Vasundhara Singh
February 27, 2019

Submitted as coursework for PH241, Stanford University, Winter 2018


Fig. 1: Dr. Homi J. Bhabha. (Source: Wikimedia Commons)

Nuclear weapons have been coveted by states world over for a variety of reasons including security concerns, prestige, technological imperatives, and domestic politics. [1] Often, it is a combination of the above-mentioned factors which ultimately incentivize states to develop lethal military forces such as nuclear weapons. In the case of India, the nuclear program was created and tested in secret due to the presence and pressure of international powers, who did not want India to become a nuclear power. This was especially true for the first generation nuclear powers (the USA, the USSR, the UK, France and China). Nevertheless, the Indian government believed it to be essential for the prestige of the nation, particularly in the wake of the Chinese nuclear threat which referred to the modernization of the Chinese nuclear force, with a test conducted in 1964, especially given the background of the Sino-Indian war of 1962. This created pressure on the Indian government to forge forward their own nuclear ambitions. [2]

Indias nuclear program was incepted during the time of World War 2; in fact, origins of the nuclear program date back to 1944 thanks to Physicist Homi Bhabha. [3] Dr. Homi J. Bhabha (see Fig. 1) was the visionary of India's nuclear program. Under him, post a long-held policy of nuclear restraint and then ambiguity, it was not until Pokhran- II that India became a full-fledged nuclear state. [4]


Pokhran-II was assigned the code name Operation Shakti for the first detonation on 11 May 1998. Under this first phase, one fusion and two fission bombs were detonated. On 13 May 1998, the second phase of Pokhran-II was implemented and two additional fission devices were detonated. [1]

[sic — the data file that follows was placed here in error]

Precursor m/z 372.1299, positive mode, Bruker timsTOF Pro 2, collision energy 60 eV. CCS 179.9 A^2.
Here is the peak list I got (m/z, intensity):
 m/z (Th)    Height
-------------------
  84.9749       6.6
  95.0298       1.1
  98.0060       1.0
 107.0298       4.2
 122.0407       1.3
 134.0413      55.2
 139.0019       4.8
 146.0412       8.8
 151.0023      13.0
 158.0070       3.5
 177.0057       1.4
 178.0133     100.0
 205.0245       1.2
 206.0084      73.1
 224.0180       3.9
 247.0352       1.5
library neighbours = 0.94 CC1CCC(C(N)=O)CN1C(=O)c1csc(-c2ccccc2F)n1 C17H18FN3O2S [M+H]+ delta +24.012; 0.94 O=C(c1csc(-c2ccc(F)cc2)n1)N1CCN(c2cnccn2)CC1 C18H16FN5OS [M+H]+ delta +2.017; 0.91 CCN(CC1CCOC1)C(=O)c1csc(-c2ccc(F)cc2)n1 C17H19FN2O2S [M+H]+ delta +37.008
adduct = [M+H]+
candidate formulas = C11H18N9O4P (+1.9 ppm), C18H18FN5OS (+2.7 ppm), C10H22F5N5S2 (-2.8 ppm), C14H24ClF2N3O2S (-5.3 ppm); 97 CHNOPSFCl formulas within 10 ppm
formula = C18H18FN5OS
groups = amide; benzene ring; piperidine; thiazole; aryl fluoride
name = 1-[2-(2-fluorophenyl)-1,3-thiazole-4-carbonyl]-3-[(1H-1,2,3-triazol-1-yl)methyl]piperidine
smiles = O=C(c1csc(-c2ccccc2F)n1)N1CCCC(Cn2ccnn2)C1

Specifically, the five devices detonated during Operation Shakti were weapon-grade plutonium and further details on their core yields measured in kilotons are:

  1. Shakti I: yielding 45kt, designed for up to 200kt.

  2. Shakti II: yielding 15kt.

  3. Shakti III: yielding 0.3kt.

  4. Shakti IV: yielding 0.5kt.

  5. Shakti V: yielding 0.2kt.


Pokhran-II was an immense undertaking by the Indian government. What was especially astounding about this entire operation was that it was conducted entirely in secret from the rest of the world; despite the USA and the CIAs careful watch and probing by several spy satellites, the Indian Army went to great lengths and managed to keep the entire operation under cover. This goes beyond the magnitude of the operation or its political implications, which were sizeable in their own right, as the Indian government was aware that the operation would be unequivocally condemned by majority of the great powers, yet chose to disregard the likely adverse consequences and venture forward to make India a nuclear state. [3]

© Vasundhara Singh. The author warrants that the work is the author's own and that Stanford University provided no input other than typesetting and referencing guidelines. The author grants permission to copy, distribute and display this work in unaltered form, with attribution to the author, for noncommercial purposes only. All other rights, including commercial rights, are reserved to the author.


[1] S. Ganguly, "India's Pathway to Pokhran II" Int. Security 23, No. 4, 148 (Spring, 1999).

[2] S. Parekh, "India's Three Stage Nuclear Program," Physics 241, Stanford University, Winter 2014.

[3] B. Chakma, "Toward Pokhran II: Explaining India's Nuclearisation Process," Mod. Asian Stud. 39, No. 1, 189 (2005).

[4] A. Zhao, "India's Pursuit of Nuclear Weapons," Physics 241, Stanford University, Winter 2016.